YOU didn't win anything, Scrooge you dickhead. No one's taking YOUR sorry ass back to the straits! And with your absence, that place could actually be super-interesting. You'll notice we never actually SEE any of these alleged super-intelligent seals. Could be fun, especially for some Woodchucks.

Anyway, I apologize for harping on this bad story. I just read it and it annoyed me so I wanted to write about it, but I recognize that this doesn't tell you anything meaningfully new: wow, there were bad Disney comics being written during the seventies? Who knew? I suppose if anything, it might have made you appreciate Gregory a little less, in which case there are no positive aspects to this entry. Unless there were bits that you found funny in spite of everything! That's the main thing, innit? Let's all stay safe and healthy out there, eh?



Blogger Debbie Anne said...

I remember reading this in the Gladstone comic linked here. This was around the time they started filling pages with Tony Strobl stories, those Mickey and the Sleuth and Goofy history stories by the Disney Studio comics program and new stories by Vic Lockman that weren't very good. Apparently, Gladstone lowered their standards during their second run.

April 3, 2020 at 2:44 AM  
Anonymous Elaine said...

I will continue to honor Bob Gregory for my two favorite Daisy's Diary stories, The Double Date and Daringly Different. Daringly Different was my favorite Daisy story in childhood *and* in adulthood, until it was only recently edged out by a couple of contemporary Egmont stories and a few older Brazilian stories I finally got to see.

Plus, in The Birthday Booby Trap, Gregory included a female duck in the party scene which a number of people have decided could be Daisy's sister (AMJ's mother), so there's that!

And even though this story manifestly sucks, it created the opportunity for you to share with us the story of seven-year-old you as The Amazing Mind-Reader, which makes me very happy.

I do like the visual of the non-taxidermied Beagle heads, stuck through the porthole openings for No Good Reason Whatsoever, except to make a memorable sight.

April 3, 2020 at 9:37 AM  
Blogger Achille Talon said...

Aw, I really like the Goofy history stories.

April 3, 2020 at 9:53 AM  
Blogger Joe Torcivia said...

Hey, Geo, ol’ pally:

Quit musclin’ in on me territory, an’ knock-off th’ skewering of 1970s comic book ads!

Either that, or dump all the “duck stuff”, an’ go whole hog wit’ it like yer’s truly… HERE an’ HERE, fer instance!

Better yet, you stop woikin’ my side o’ th’ street, or I’ll give you a run fer yer money an’ start writin’ snarky reviews of old comics that some’ o’ us might have a soft-spot fer!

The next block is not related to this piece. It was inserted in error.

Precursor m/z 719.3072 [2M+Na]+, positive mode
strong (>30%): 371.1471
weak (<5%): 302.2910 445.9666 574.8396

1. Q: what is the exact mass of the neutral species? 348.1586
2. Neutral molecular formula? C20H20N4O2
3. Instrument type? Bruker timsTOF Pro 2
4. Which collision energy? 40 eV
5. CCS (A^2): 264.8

An’ lay off that Margie chick an’ her free-stuff catalogs … She’s like me liddle sister, if ya knows wot I mean! ...An’ ya don’t wanna be messing wit me liddle sister, if ya knows wot’s good fer ya!

…We gotta deal?

April 3, 2020 at 6:03 PM  
Blogger Debbie Anne said...

I think Joe Torcivia has been cooped up so long (as most of us have) that he’s starting to think he’s Peg-Leg Pete...

April 5, 2020 at 3:22 AM  
Blogger Pan Miluś said...

Ah, the good-old GeoX/Joe Torciva mortal archrivaly! I will never get tired of this classic trope! Stuff of legends, realy...

April 5, 2020 at 9:43 AM  
Anonymous Anonymous said...

Scrooge looks really weird in this story. It looks like Gregory can't draw his whiskers quite right so they just look really long and saggy.

April 5, 2020 at 11:10 AM  
Blogger GeoX, one of the GeoX boys. said...

If this entry was more digressive and flaky than usual, there were definitely reasons for that. :p Stay safe, all.

April 5, 2020 at 8:07 PM  
Blogger Debbie Anne said...

I think we're all a little flaky now.

April 5, 2020 at 10:28 PM  
Anonymous Anonymous said...

I looked into that Consumer Gazette thing, and apparently it was this monthly (?) publication that contained rebate coupons and free sample offers. It was legit enough I guess, but as you said, you typically needed to mail them a self-addressed and stamped envelope... so that's what, 20 cent in stamps to get a tiny sample of a product worth maybe a dollar. Sure, it's a nice way to test out a product you're interested in, but you're not going to send for any random stuff just because it's "free", and the stuff you got were samples, not sizable amounts of the product in question.

April 6, 2020 at 8:33 AM  
Anonymous Anonymous said...

Also note that the ad talks about "over 100 items" and "over $30's worth of free gifts" - it spells out pretty clearly that you're paying $1 for a list of free samples valued at an average of 30 cent each. A lot of which you have to pay shipping for to get.

April 6, 2020 at 10:30 PM  
Blogger GeoX, one of the GeoX boys. said...

Sounds like the "free stuff for kids" books I got were actually a better deal.

April 7, 2020 at 12:24 AM  
Blogger Miguel Madeira said...

A perhaps off-topic comment - I think that the only time that I saw an advert for the "Kikos Marinhos" (the Brazilian name for the Sea Monkey) was in the issue of "Tio Patinhas" were I read the previous story ("The Prize of Pizarro").

April 8, 2020 at 5:30 PM